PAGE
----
PHIL 1000 | INTRODUCTION TO PHILOSOPHY
Tuesday & Thursday 9:00-9:50+ disc sec Wilson Hall 301
An introduction to some of the major problems of philosophy. Questions we will look at include: Do you have free will? Is consciousness supernatural? Are there races and genders? Do you know you're not in the Matrix? When is it permissible to end a life? Is morality objective, subjective, or relative? What are the limits of state authority? Is there a God? Readings are drawn from classics in the history of philosophy and from contemporary sources.
PHIL 1410 | FORMS OF REASONING
Monday, Wednesday, & Friday 9:00-9:50 (sec2) Cocke Hall 115
Monday, Wednesday, & Friday 11:00-11:50 (sec1) New Cabel Hall 338
A philosophy course with a practical aim: to develop the student's ability to recognize and evaluate arguments. The course will not cover symbolic logic in any detail (for this take PHIL 2420), but will concentrate on actual arguments given in ordinary language. Some time will be spent studying those fallacies, or errors in reasoning, which occur most frequently in discussion and argument. The goal of this course is to give the student a working knowledge of logic which has an application to daily life.
PHIL 1510 | GOD
Monday 3:30-6:00 Pavilion V 109
This seminar examines the Western philosophical notion of God. The seminar looks both at the history of the notion of God and at some of the philosophical issues arising from it, including whether God can be defined, which are God’s attributes, justification of belief in the existence or non-existence of God. We will also look at the role the notion of God can play in the discussion of such philosophical issues as the foundation of natural necessity and the meaning of human life. Requirements for the seminar include one or two class presentations, a term paper, and active participation in class discussion.
PHIL 1710 | HUMAN NATURE
Monday & Wednesday 12:00-12:50+ disc sec Wilson Hall 301
This course is concerned with the question of whether there are characteristics that all human beings have in common other than the obvious biological similarities. In particular, we shall address issues such as the following: 1) is rationality a part of human nature, and, if so, what is the nature of human rationality, and how does the rational part of human beings relate to their other characteristics? 2) what is the relation of human nature to morality: is it in the nature of human beings to act morally and/or to recognize moral obligations, or, on the contrary, are moral requirements in some sense contrary to our nature? 3) are human beings social animals: is it natural for human beings to live with others in societies and be governed by political institutions, or are such living arrangements contrary to our nature? Readings will include both contemporary and historical writers.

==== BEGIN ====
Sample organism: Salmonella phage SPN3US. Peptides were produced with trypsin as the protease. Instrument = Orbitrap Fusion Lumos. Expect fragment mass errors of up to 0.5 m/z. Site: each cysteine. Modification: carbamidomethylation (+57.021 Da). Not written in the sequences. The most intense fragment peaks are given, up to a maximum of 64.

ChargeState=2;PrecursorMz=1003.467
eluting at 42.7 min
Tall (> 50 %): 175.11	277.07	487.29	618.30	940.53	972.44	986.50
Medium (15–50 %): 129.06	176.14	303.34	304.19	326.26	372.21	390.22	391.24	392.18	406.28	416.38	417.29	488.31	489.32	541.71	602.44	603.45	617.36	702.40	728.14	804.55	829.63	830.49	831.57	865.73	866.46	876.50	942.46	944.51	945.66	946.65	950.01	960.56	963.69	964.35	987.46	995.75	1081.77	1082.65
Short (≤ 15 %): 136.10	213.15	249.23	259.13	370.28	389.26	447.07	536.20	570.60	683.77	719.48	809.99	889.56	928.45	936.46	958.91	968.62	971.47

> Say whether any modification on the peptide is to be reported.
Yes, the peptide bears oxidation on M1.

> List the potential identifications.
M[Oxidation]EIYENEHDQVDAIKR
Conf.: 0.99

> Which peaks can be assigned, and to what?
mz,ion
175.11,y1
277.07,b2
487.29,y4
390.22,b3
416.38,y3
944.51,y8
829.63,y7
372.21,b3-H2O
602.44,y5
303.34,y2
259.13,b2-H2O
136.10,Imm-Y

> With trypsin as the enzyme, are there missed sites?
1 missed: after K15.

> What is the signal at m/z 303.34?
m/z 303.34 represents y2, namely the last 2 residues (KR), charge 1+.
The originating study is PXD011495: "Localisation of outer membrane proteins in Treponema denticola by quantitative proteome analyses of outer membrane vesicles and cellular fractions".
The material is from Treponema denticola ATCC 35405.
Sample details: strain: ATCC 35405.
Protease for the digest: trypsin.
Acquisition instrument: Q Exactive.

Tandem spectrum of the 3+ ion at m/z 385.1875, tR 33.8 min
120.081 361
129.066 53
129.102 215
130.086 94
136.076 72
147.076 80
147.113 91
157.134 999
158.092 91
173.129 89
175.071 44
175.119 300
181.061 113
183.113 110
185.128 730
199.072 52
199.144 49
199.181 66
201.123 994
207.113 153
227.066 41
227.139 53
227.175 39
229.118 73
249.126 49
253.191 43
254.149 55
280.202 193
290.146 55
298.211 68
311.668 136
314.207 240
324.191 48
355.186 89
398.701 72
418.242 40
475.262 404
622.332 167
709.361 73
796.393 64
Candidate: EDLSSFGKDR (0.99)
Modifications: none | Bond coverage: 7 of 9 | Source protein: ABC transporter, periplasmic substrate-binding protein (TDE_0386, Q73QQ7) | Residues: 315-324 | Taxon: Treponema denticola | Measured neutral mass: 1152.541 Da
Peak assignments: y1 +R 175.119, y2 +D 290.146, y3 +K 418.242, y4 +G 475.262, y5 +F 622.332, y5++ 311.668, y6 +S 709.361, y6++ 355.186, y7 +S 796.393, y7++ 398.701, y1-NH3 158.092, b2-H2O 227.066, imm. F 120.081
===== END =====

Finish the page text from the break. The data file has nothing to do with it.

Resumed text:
PHIL 1740 | ISSUES OF LIFE AND DEATH
This course satisfies the requirement for an introductory course in the Bioethics Minor Program.
Tuesday & Thursday 11:00-11:50+ disc sec Minor Hall 125
This course is an exploration, from the point of view of philosophical theory, of a number of ethical problems at the beginning and end of life. Questions to be addressed will include: What is the significance of death and the value of life? Under what conditions, if any, are abortion and euthanasia morally permissible? At what point ought we to discontinue medical treatment of the terminally ill, and who should be empowered to make this decision? Are we under any moral obligation to prevent the death of those threatened by hunger and easily treatable disease?
PHIL 2120 | HISTORY OF PHILOSOPHY: MODERN
This course satisfies the requirement for History of Philosophy: Modern.
Monday & Wednesday 10:00-10:50+ disc sec Monroe Hall 124
This course is a survey of the history of philosophy in the Renaissance and the early modern period. We will pay close attention to some of the metaphysical and epistemological issues arising in the central writings of Descartes, Spinoza, Leibniz, Locke, Berkeley, Hume and Kant, though some XIXth-Century philosophers, such as Hegel, will also be discussed in the lectures. There are no pre-requisites for this course and it may be used as an introduction to the subject. Students will be required to write a term paper, and to submit an earlier draft of it, and to take several quizzes during the term.
PHIL 2340 | THE COMPUTATIONAL AGE
Monday & Wednesday 11:00-11:50+ disc sec Monroe Hall 124
The course will focus on scientific method as a route to knowledge. Typical topics to be investigated are: how scientific claims can be demarcated from other types of knowledge; why science appears to progress while other fields do not; scientific explanations; the contrast between natural and social sciences; scientific realism and instrumentalism; the relationship between the philosophy and the history of science. Topics will be illustrated with historical and contemporary examples, ranging from Greek astronomy to current social sciences, but no background in any particular science will be presupposed. Requirements include regular short assignments, a term paper, and a final examination.
PHIL 2420 | INTRODUCTION TO SYMBOLIC LOGIC
This course satisfies the requirement for Logic.
Tuesday & Thursday 5-5:50+ disc sec Maury Hall 104